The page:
Guest blog post by Beth Smith, Consultant, generationOn Indiana

Students who receive special education services often thrive when given alternative, authentic methods to practice and demonstrate mastery of skills. Service-learning guided by philanthropy education is an effective and empowering method for learning and applying knowledge and action. The real-life applications guide students with disabilities to become contributing citizens who are seen as assets to the community.

Service-learning and philanthropy education provide a rich environment for teaching and strengthening skills important for students with special needs: social/emotional skills, academic skills, functional skills, and transition skills. Students with disabilities may work best with alternative and authentic methods of instruction and assessment.

While learning about and addressing needs in the community, students learn and use practical skills like reading, writing, problem-solving, and communicating with strangers. They develop community relationships and gain self-efficacy, a feeling that they are capable. Service-learning and philanthropy instruction provide authentic applications of Individual Education Plan (IEP) goals, and connect purposefully to the necessary curriculum standards.

With purpose-driven assignments, service-learning and philanthropy also teach higher level thinking skills. Throughout the process, students take time to reflect and become aware of their learning and its impact. Practicing the skills of civic responsibility develops confidence and leadership, and helps the student with a disability feel like an important and contributing member of society. Giving and action are contagious, and repeated and varied experiences strengthen students’ involvement in community, and the community sees them as assets.

  • Service-learning and philanthropy education allows students to generalize acquired skills in a real-world setting – increasing the likelihood that the skill can be performed in a variety of settings.
  • Incorporating lessons that connect students to community allows them to use voice and choice in their project ideation and to connect social skills to curriculum.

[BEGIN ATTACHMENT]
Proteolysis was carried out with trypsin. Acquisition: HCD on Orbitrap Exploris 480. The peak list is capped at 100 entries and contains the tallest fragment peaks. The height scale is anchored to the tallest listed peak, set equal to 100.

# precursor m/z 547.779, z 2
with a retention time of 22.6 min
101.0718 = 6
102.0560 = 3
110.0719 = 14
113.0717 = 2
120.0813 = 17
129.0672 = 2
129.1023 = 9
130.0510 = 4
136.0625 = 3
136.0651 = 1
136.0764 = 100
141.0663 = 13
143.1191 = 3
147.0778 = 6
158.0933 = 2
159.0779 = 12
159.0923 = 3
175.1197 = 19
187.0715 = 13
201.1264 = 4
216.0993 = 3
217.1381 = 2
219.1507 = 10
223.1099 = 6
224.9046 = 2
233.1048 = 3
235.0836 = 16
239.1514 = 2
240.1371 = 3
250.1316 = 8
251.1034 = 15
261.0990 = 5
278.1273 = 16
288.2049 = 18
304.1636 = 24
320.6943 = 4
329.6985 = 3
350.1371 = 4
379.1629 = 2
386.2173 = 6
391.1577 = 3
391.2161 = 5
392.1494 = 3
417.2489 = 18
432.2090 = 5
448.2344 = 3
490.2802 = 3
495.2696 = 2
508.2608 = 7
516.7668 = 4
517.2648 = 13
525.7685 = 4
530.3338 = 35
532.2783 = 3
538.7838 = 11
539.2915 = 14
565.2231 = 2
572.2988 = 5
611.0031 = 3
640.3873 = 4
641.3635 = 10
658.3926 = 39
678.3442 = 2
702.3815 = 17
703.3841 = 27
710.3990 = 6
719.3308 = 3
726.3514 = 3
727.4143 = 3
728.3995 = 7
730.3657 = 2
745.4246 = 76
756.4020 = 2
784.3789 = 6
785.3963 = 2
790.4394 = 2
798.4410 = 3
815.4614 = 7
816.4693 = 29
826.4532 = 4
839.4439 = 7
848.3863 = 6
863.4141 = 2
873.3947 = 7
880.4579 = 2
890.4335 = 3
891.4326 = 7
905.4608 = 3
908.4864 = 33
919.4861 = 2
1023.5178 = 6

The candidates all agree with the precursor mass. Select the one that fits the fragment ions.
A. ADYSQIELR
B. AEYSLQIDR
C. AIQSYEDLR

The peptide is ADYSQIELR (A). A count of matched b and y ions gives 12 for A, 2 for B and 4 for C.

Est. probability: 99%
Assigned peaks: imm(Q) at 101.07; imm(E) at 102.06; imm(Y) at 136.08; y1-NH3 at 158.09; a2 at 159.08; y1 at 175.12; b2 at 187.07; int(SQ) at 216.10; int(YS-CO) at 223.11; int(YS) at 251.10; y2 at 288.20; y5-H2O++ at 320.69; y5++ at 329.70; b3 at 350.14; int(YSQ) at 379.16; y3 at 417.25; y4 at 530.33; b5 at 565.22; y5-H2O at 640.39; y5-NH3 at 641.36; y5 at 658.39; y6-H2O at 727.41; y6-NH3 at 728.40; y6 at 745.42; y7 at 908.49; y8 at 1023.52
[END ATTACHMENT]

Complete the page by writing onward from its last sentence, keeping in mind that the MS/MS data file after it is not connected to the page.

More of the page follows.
• Service-learning and philanthropy education also incorporates universal design for learning to meet the varied needs of all students.

Success in the Classroom and Community

Teacher Ms. Schrougham from Spencer Elementary School incorporated the TeachOne lesson "Doodle Stones" to teach and enrich collaboration, communication skills, social/emotional skills, and empathy and understanding in her classroom. The students read the book, Rain, Reign and participated in a discussion about students’ differences and similarities. As a mainstreamed classroom, the emphasis was on embracing differences and fostering a “family” atmosphere. 

Ms. Bassett, a teacher at Summit Middle School incorporated a functional and life skills project into her functional classroom. Students “Bake a Difference” by baking sweets for faculty members in the school. Adapting content from “One Small Act” the students planned the baking menu, shopped for the ingredients while staying within their budget, and created the baked goods all of which required to students to utilize social/emotional, collaboration, and communication skills. Students also wrote personal notes of appreciation for the staff members, developing and encouraging writing skills. Inherent in the process, students gained authentic practice of vital life skills: budgeting; food preparation; grocery shopping; hygiene; and job-related skills.

Students in Ms. Smith’s self-contained classroom at Wabash High School partnered with their local animal shelter for a service-learning project. Using the lesson, “I am a Hero for Animals” the students identified the needs of their local shelter and volunteered for service. They completed the application for employment and utilized standard job skills while volunteering. They also completed an assessment of the shelter’s needs to organize a collection to meet those needs. Communication, math, transition, job, and independent living skills were practiced as a part of the service.

Service-learning and philanthropy education is a natural fit for special education and inclusion classrooms.

Teaching and practicing the skills of giving time, talent, or treasure for the common good is a natural vehicle for authentic assessment and an alternative delivery of content that many special education students need.    

About the author:

Beth Smith, an educator for more than 30 years in private, suburban public, inner city public, and rural public schools, has had the opportunity to incorporate service-learning in a variety of settings, disciplines, and curriculum.  Service-learning has been an integral part of her teaching career.

Beth has had the opportunity to work in the cooperative inclusionary classroom, in community-based instruction, and in a self-contained special education classroom.  She has worked with students with emotional disabilities, students on the autism spectrum, and students with mild disabilities. Beth was IPS Teacher of the Year and a finalist for Indiana Teacher of the Year.

Currently, Beth serves as an educational consultant for generationOn Indiana, facilitated through the Indiana Association of School Principals and the Indiana Middle Level Education Association.

Contact Beth Smith